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Netanyahu Proceeds With Plans for Rafah Ground Invasion, Rejecting Cease-Fire Deal

WorldMiddle EastNetanyahu Proceeds With Plans for Rafah Ground Invasion, Rejecting Cease-Fire Deal


Prime Minister Benjamin Netanyahu on Friday rejected the latest cease-fire deal proposed by Hamas, calling its demands “ludicrous,” and said Israel would move forward with plans for a ground offensive in Rafah, the southern Gazan city where more than half the enclave’s population is sheltering.

Still, Mr. Netanyahu signaled he was open to more talks. He announced he was dispatching an Israeli delegation back to Qatar, where mediation efforts have been taking place.

The prime minister’s response came a day after Hamas presented a counteroffer to Israel aimed at securing a cease-fire and an exchange of hostages for Palestinian prisoners. In a statement, Hamas said it had presented to mediators in Qatar what it called a “comprehensive vision” for a truce in the five-month war, which has devastated the Gaza Strip and has cost at least 30,000 lives there. It did not give any details of its new proposal.

Within hours, Mr. Netanyahu’s office said that “Hamas is continuing to hold to unrealistic demands.” Then on Friday, Mr. Netanyahu released a second statement saying, “Regarding the hostages — Hamas’s demands are still ludicrous,” without elaborating.

Talks on a truce have been stalled for weeks, despite the efforts of officials from the United States, Egypt and Qatar to broker a deal. Hamas has insisted on a complete Israeli withdrawal and a permanent cease-fire before a hostage-for-prisoners exchange could take place. Israel has rejected those conditions.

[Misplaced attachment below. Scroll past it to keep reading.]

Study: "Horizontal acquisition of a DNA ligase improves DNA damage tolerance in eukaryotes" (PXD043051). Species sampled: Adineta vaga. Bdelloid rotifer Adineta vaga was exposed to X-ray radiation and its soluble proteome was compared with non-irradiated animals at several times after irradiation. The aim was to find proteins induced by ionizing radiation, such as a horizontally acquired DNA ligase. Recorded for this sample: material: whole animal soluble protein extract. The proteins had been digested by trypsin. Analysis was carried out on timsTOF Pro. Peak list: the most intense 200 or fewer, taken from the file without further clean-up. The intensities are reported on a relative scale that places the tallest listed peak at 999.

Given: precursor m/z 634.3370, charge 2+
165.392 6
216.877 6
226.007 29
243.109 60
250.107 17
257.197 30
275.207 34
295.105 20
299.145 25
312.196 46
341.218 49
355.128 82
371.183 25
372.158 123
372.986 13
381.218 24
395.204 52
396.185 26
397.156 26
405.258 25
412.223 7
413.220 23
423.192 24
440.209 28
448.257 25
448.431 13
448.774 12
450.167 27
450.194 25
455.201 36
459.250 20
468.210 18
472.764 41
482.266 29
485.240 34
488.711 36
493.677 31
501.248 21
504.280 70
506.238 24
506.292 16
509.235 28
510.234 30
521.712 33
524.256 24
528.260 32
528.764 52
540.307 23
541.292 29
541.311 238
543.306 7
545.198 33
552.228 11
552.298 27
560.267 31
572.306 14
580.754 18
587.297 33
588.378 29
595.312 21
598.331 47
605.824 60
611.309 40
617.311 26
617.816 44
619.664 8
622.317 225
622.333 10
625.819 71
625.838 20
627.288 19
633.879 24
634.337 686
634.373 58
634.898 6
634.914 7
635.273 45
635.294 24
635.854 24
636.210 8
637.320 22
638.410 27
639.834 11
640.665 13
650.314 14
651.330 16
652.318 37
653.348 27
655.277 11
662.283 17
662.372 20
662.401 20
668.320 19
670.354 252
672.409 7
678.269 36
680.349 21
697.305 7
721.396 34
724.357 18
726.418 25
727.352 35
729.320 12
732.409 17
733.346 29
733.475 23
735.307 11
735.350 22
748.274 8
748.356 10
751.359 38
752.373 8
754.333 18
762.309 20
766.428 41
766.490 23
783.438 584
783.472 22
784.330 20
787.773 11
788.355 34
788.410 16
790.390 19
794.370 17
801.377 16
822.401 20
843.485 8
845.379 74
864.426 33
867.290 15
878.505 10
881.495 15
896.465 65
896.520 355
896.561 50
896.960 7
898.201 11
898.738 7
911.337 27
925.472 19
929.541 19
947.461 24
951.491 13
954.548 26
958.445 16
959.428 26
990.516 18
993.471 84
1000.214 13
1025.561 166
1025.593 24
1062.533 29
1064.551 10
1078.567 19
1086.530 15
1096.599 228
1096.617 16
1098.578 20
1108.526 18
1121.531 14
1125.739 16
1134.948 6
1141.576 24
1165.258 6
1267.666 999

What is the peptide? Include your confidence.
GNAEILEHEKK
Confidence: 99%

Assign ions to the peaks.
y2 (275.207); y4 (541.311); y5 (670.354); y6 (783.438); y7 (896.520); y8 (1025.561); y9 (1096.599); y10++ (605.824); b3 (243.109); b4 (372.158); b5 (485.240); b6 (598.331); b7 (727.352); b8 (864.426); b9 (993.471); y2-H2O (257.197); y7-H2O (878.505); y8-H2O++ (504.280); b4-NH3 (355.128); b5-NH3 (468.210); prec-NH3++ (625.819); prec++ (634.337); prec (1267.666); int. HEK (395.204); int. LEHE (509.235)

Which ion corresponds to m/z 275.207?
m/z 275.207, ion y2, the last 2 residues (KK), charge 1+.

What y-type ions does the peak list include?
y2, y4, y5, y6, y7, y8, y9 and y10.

Secretary of State Antony J. Blinken, speaking during a visit to Vienna, confirmed that Hamas had issued a counterproposal but said that he couldn’t reveal the details.

The United States is working “intensively” with Israel, Qatar and Egypt “to bridge the remaining gaps,” he said. Israel’s decision to send a negotiating team to Qatar “reflects the sense of possibility — and urgency — to get an agreement.”

A weeklong cease-fire deal was successfully negotiated in late November, when Israel and Hamas agreed to a pause in fighting and an exchange of more than 100 hostages and 240 imprisoned Palestinians. Diplomats tried to extend the truce but it collapsed and fighting resumed in early December.

Mr. Netanyahu has come under growing international pressure to end the war and limit civilian deaths. President Biden has become more forceful in recent days in calling for Israel to ease the plight of civilians in Gaza, who are facing severe hunger and continue to die in Israeli airstrikes.

The American president has urged Mr. Netanyahu not to proceed with his plans to launch a major ground offensive in Rafah, where hundreds of thousands of displaced people are crammed into temporary shelters.

But Mr. Netanyahu has vowed to reject international pressure to refrain from a ground operation in Rafah, which Israel says is one of the last major strongholds of Hamas. On Friday, Mr. Netanyahu said he had approved plans for a military operation in Rafah and that the Israeli forces were also preparing “for the evacuation of the population.”

Michael Crowley contributed reporting.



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